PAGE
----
47%

    42% 37

    %

    14%

    16%

    21%

    20

    12

    20

    13

    2014

    20

    12

    2013

    20

    14

    2

    012

    20

    13

    2

    014

    20

    12

    2

    013

    20

    14

    More than 50% 29 - 49% 10 - 24% Less than 10%

    EXPECTED DIGITAL SPEND FOR THE NEXT 12 MONTHS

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    APAC DIGITAL DIRECTIONS TM | REPORT

    But according to Bhattacharya of Via.com, testing and leveraging analytics from those pilots have been core to elevating the digital budget. Eighty percent of our marketing budget is devoted to digital, he says. When we start a campaign from scratch, a portion of the budget is set aside for tests, with unique criteria and measures so we can measure the success of campaigns.

    Correlating digitals impact in terms of sales performance is also increasingly important to best-practice leaders. We work closely with sales, and aligning our customer intelligence across these teams makes us better equipped to identify and act upon opportunities that may not have been engaged or converted within the sales process, says Ashley Tollitt, Vice President and Director of Marketing for Verizon Enterprise in Asia-Pacific. We are seeing improvements in performance and acceptance of digital across the board as we form the whole picture of the customer journey rather than focusing on disparate data.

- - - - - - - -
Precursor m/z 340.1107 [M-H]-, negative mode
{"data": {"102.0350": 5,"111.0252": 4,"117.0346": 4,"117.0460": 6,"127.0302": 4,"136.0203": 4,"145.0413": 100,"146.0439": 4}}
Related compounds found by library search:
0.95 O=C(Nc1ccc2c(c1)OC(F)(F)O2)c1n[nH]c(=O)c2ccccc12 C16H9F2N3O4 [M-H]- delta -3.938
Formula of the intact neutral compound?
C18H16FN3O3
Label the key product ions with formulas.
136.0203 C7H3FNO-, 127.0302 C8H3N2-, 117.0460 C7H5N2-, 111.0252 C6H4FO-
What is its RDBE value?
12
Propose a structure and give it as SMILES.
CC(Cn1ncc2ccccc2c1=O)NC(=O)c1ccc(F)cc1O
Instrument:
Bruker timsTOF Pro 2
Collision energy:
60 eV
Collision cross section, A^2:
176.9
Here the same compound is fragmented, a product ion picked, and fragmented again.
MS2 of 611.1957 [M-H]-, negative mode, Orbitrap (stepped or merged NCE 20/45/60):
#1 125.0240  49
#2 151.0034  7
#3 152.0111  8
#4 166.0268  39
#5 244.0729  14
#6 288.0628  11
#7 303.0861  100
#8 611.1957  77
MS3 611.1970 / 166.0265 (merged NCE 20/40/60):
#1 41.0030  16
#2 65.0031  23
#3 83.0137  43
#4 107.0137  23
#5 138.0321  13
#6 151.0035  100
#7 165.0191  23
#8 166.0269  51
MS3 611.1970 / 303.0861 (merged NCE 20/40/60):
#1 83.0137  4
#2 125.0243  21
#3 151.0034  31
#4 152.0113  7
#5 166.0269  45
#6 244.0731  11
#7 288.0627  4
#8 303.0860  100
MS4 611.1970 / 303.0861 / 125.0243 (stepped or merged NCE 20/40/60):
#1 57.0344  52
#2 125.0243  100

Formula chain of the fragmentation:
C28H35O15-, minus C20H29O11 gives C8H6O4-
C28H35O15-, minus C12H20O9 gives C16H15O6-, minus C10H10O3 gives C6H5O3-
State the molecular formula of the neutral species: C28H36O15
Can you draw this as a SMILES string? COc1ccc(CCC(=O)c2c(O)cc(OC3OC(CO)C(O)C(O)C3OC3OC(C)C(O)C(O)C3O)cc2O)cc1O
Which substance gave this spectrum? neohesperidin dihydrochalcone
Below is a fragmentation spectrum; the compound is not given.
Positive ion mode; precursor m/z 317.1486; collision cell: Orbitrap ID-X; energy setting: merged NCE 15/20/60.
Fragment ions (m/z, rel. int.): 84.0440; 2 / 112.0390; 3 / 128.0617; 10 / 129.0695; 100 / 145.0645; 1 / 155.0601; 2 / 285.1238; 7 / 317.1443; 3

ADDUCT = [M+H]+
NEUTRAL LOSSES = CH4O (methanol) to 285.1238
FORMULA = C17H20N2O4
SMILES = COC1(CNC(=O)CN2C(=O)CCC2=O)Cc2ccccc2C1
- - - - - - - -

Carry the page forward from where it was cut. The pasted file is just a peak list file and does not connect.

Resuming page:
LEADING WITH BUSINESS MEASURES: IS THERE A PAYOFF? The reality is that those marketers who are tying digital performance to business performance (versus those only tying success to campaign metrics or single-vector measures) are enjoying increased budgets. Consider the following comparison of those respondents who readily use customer revenue, customer lifetime value and market share improvements as part of their business metrics versus those who fail to use these measures:

    Measuring Revenue, Customer Lifetime Value and Market Share Improvements

    Not Measuring Revenue, Customer Lifetime Value and Market Share Improvements

    Above-Average Digital Confidence 75% 59%

    Digital Can Grow a Profitable Business Faster 45% 33%

    Richer Data and Insights Are Priority in 2015 54% 42%

    Struggle to Make a Business Case for Spend 31% 40%

    Digital Spend Is More Than 50% of Overall Marketing Budget 19% 10%